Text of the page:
Kono Sekai no Katasumi ni (In This Corner of the World) is an historical drama film directed by Sunao Katabuchi (Black Lagoon, Kiki’s Delivery Service). Set in 1944, it tells the story of Suzu Urano, a young girl who loves to paint, as she moves to the town of Kure to marry Shuusaku Houjou – a young clerk who works at the local naval base. Living with his family, Suzu begins to be essential in the running of the household, carrying out housework and preparing meals. In 1945, intense bombings by the US military finally reach Kure with devastating effects on the townsfolk and their way of life.
As the film begins, we watch Suzu grow and mature into a young woman who faces the struggle to adapt to the fact that she is involved in an arranged marriage. Because of this, I immediately must praise In This Corner of the World for showing the daily life and struggles of women in Japan during the twentieth century, particularly during the Second World War. Perhaps this is due to my previous study of the country, but gender issues in Japan is an aspect of the country that I always appreciate being featured in films and shows alike. Plot-wise, there’s really nothing else to say about the film that isn’t covered in the synopsis. You read that and you know exactly what to expect.
Some may argue that the pacing of this film is incredibly slow. Personally, I would argue that, although it is quite slow, it is a necessary pace. It builds up the story to the point where the climax is incredible. It adds to the dramatic trauma. It highlights just how real this all was for the people of Japan. However, because of the pacing, I would say that this is a film that isn’t recommended for everyone. It’s similar to a slice-of-life anime in how it takes you through the daily life of Suzu and the townsfolk, but it’s hard to pinpoint who would enjoy it exactly – I feel as if only a handful of people would appreciate the pacing, even if they enjoy slice-of-life anime.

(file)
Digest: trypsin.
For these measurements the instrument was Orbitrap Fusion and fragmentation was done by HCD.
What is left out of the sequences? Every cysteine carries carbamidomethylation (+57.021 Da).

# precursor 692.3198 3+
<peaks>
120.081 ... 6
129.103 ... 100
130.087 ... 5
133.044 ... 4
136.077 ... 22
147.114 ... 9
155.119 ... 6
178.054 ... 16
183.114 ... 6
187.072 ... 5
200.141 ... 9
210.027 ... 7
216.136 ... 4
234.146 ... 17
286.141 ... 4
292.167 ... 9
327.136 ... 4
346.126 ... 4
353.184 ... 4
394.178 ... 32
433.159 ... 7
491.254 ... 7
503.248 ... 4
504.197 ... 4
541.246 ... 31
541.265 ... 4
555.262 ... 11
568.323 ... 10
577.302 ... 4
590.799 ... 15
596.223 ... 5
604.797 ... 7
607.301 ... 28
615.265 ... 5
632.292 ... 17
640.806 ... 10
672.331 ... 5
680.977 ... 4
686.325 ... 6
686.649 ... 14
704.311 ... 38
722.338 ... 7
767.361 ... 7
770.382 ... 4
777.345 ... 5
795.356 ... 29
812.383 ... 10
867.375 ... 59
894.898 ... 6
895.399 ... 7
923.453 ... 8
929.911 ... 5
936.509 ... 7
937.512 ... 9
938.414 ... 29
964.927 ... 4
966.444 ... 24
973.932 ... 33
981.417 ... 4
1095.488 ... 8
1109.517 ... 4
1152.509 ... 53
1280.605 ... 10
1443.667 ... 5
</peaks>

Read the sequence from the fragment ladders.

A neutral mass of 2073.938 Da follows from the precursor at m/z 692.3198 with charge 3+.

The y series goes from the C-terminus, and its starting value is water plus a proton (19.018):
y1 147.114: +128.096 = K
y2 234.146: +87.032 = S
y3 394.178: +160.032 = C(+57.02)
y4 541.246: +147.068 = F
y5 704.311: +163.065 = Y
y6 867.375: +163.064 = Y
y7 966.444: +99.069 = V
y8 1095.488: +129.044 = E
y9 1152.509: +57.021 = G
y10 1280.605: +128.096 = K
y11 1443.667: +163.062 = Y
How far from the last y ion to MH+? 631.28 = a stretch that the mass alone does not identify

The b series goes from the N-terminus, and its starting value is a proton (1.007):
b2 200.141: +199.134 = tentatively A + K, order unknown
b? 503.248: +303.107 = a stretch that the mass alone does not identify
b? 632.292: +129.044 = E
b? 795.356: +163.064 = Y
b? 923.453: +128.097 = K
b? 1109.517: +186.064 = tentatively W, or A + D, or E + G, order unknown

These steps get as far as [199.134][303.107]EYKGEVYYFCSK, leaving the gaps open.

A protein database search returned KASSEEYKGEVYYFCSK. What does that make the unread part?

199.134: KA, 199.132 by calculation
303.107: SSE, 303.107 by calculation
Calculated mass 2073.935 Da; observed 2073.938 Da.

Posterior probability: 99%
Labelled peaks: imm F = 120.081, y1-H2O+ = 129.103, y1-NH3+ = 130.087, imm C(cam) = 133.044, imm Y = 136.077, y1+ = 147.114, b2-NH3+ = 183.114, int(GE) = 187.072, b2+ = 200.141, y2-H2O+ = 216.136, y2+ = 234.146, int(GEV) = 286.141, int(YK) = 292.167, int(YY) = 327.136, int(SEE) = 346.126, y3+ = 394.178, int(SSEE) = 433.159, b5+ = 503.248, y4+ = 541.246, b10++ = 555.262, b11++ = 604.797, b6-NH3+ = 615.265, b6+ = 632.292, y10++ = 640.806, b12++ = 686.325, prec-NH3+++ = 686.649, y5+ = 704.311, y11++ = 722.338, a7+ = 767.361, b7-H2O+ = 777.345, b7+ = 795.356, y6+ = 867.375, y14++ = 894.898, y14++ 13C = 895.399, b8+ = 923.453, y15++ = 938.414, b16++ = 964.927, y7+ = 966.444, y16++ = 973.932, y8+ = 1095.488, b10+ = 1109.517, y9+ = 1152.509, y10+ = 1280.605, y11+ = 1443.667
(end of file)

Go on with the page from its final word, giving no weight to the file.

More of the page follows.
Even if you don’t like slow movies, though, the visuals give more reason for you to want to watch, and enjoy, this film. They are simply stunning. Everything from the pastel, watercolour-like nostalgic colour palette to the beautifully animated scenes is just perfect. Considering Suzu is a painter, it makes sense to have this movie visually-pleasing, especially with how similar the film looks to actual paintings at times. As Ignis Dino over at Ignis Cave says, “Everything is represented in the best way by its animation.”
By reading the synopsis, I imagine many anime fans would immediately compare this to Studio Ghibli’s Grave of the Fireflies. Despite not seeing the Ghibli classic, I would still advise people to not compare the two films. Sure, you’ll probably need a pack of tissues for both films and they cover the same topic, but I feel as if these films should be appreciated individually for their own positives. From what I can tell from others who have seen Grave of the Fireflies, though, the Ghibli masterpiece is more emotional and slightly, well, ‘better’.
I do recommend that you watch this film if you’re interested in it. Like I previously mentioned, it won’t be for everyone. Watch the trailer here (or here for the English dub) and see if you’re interested in it or not. It’s one of those films where you have to be interested in it for it to be enjoyable. Personally, I’m glad I watched it and I still rate it highly, despite having to deal with poor subtitles.
Released in the UK back in June, it’s one of many non-Ghibli animation films that have made the big screen recently, following Kimi no na wa. and A Silent Voice. Having missed it during its first run, I was lucky enough to go see it at a local cinema thanks to Hull Independent Cinema. It’s being given a limited release in the U.S from the 11th August, so I suggest you try and see it ASAP if you want to see it at the cinema. Regardless, its DVD and Blu-Ray release is set for October 23rd, so there’s not long to wait to get your hands on it anyway.